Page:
Computational Finance and its Object Oriented Implementation (with Application to Interest-Rates and Hybrid Models)

Prof. Dr. C. Fries, Dr. Andrea Mazzon, L. Berti

Schedule and Venue

Prof. Dr. Christian Fries
Thursday, 14:00-16:00
Friday, 8:00-10:00
First lecture:
Thu 20 October
Exercise Classes
Dr. Andrea Mazzon
Friday, 10:00-12:00
First exercise class:Fri 28 October
quantLab Tools and Technology Tutorium
Lorenzo Berti
Tuesday 14 - 16Hybrid format: online (Zoom) and in presence (Quantlab)
Group Collaboration Project ReviewTBD
Final Written ExamTBD

Please register via e-mail at by October 14th. Further details about the ways the course will be given will follow soon.


This lecture discusses the interplay of Theory, Modelling, Numerical Methods and Implementation in Mathematical Finance.

All aspects learn from each other: one needs to understand the theory to build models and good implementations. Studying numerical experiments gives deeper theoretical insight. Using the computer to understand math can be fun!

We discuss how to build an industry-grade implementation of our models and allow future extensions while being efficient. We discuss practical applications in the financial industry.

The lecture tries to be as self-contained as possible, but we will use some numerical methods developed in a previous course. We will start with a short recapitulation of the numerical methods needed for those who did not follow the last lecture. It is possible to consider most of these parts as “given” (“black box”). Don’t panic: We will assist you.

The lecture will discuss the theory and application of some prominent methods and models from mathematical finance. We focus on interest rate and hybrid models with high relevance for the financial industry. In an excursion, we consider a climate model (DICE), extend it and combine it with our interest rate models.We will then use our implication to gain a deeper understanding of the theoretical properties of the model.

If time permits, we conclude the lecture by discussing running our models in a cloud.

Tentative Agenda

  • Recapitulation (Monte-Carlo Method, SDEs, etc.)
  • Interest Rates, Linear Interest Rates Products
  • Multiple Interest Rate Curve Modelling and its Implementation
  • Interest Rate Options, Convexity Adjustment
  • Discrete Term-Structure Models (formerly known as LIBOR Market Models) and their Implementation
    • Model Calibration
    • Valuation of Complex Derivatives
    • Object Oriented Implementation, Definition of Model Interfaces
  • Short Rate Models and their Implementation
  • Climate Models
  • Numerical Methods in the Context of Mathematical Finance
    • Model Calibration: Optimization and Root-Finding
    • Correlation Modelling: Prinzipal Component Analysis and Factor Reduction, Regression Methods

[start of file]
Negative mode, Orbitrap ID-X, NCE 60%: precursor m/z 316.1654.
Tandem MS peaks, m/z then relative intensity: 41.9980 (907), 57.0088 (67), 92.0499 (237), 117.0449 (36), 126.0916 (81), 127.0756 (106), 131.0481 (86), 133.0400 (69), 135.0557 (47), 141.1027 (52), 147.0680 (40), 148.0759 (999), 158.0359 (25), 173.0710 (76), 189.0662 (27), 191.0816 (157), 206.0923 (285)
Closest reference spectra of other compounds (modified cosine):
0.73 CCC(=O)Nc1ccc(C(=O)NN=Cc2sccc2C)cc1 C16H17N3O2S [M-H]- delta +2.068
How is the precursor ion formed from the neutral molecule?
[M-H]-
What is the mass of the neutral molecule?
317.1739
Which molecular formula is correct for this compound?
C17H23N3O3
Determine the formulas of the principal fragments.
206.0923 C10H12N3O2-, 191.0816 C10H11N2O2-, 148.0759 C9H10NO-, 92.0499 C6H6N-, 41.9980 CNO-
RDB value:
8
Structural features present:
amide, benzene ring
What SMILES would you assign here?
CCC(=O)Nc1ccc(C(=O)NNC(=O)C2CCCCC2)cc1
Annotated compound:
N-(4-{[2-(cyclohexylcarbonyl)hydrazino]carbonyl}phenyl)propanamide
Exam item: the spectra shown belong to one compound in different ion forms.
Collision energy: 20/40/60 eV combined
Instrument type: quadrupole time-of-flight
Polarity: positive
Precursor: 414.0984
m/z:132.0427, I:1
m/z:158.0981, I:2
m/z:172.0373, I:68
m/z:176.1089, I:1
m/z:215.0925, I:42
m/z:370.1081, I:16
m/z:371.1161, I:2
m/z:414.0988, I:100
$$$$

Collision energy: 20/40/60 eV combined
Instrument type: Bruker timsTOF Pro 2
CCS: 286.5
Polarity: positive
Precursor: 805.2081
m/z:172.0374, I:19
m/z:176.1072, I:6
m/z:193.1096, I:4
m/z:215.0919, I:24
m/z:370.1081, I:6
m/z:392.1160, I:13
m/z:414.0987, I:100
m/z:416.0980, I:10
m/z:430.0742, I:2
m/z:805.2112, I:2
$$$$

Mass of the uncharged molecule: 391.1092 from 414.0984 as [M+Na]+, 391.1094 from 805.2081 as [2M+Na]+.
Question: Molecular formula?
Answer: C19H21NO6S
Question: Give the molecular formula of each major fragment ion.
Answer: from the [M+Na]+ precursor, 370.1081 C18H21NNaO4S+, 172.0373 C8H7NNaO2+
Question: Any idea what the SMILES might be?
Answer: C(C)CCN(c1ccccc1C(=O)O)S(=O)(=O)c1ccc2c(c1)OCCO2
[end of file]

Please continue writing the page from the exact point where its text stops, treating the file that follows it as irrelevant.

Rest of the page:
• IT Implementation of Models, e.g. in the Cloud
The lecture covers the object oriented implementation of the algorithms and using modern software development tools. As part of the implementation of the models and the valuation algorithms, the lecture will discuss some of the latest standards in software development.
  • revision control systems (git)
  • unit-testing (junit)
  • build management (maven, gradle)
  • continuous integration (TravisCI, Jenkins)

Target Participants: Master students in Mathematics or Financial and Insurance Mathematics.

Pre-requisites: The lecture requires some basic knowledge on stochastic processes. The knowledge of an object oriented programming language is advantageous. Although the lecture tries to be ”self-contained” whenever feasible, the knowledge of the previous courses (”Numerical Methods in Mathematical Finance” or ”Introduction to Interest Rates and the LIBOR Market Model” and our ”Introduction to Java”) will be useful.

Applicable credits: Students may apply the credits from this course to:

  • WP38 or WP43 for the Master Finanz- und Versicherungsmathematik PO 2011
  • WP15 or WP23 for the Master Finanz- und Versicherungsmathematik PO 2019
  • WP14 or WP22 for the Master Finanz- und Versicherungsmathematik PO 2021
  • WP31 or WP33 for the Master Mathematik
  • Diplomhauptprüfung Mathematik (AM), Diplomhauptprüfung Wirtschaftsmathematik (Kernfach C).

[1] Fries, Christian P.: MathematicalFinance: Theory, Modeling, Implementation.Wiley, 2007. ISBN 0-470-04722-4.
[2] Brigo, Damiano; Mercurio, Fabio: Interest Rate Models - Theoryand Practice. Springer-Verlag, Berlin, 2001. ISBN 3-540-41772-9.
[3] Baxter, Martin W.; Rennie, Andrew J.O.: Financial Calculus: An introductionto derivative pricing. Cambridge University Press, Cambridge, 2001. ISBN 0-521-55289-3.
[4] Eckel, Bruce: Thinking in Java. Prentice Hall, 2003. ISBN 0-130-27363-5.
[5] Hunt, P.J.; Kennedy, J.E.: Financial Derivatives in Theory and Practice. John Wiley&Sons, 2000. ISBN 0-471-96717-3.
[5] Oksendal, Bernt K.: Stochastic differential equations: an introduction with applications. Springer-Verlag, 2000. ISBN 3-540-64720-6.

Active participation in the exercise courses, thinking through the problems and correcting your solutions is the best preparation for the exam. Exercise sheets will be uploaded during the course. The written solutions to theory-related exercises need not be submitted, but if you wish them to be corrected, please submit your exercise solutions.

During these sessions, the students may work on the weekly exercise problems or the midterm project and ask help from the instructor. Students who are participating in the lecture are highly advised to attend these supplementary exercises also because some topics for the lectures and exercises may be reviewed when further clarification is needed.

    Support will be provided on the IT tools, for e.g.:
  • Eclipse IDE
  • Git repositories
  • The finmath Java library
  • Working with Obba and spreadsheets

Details about the exam will be announced soon.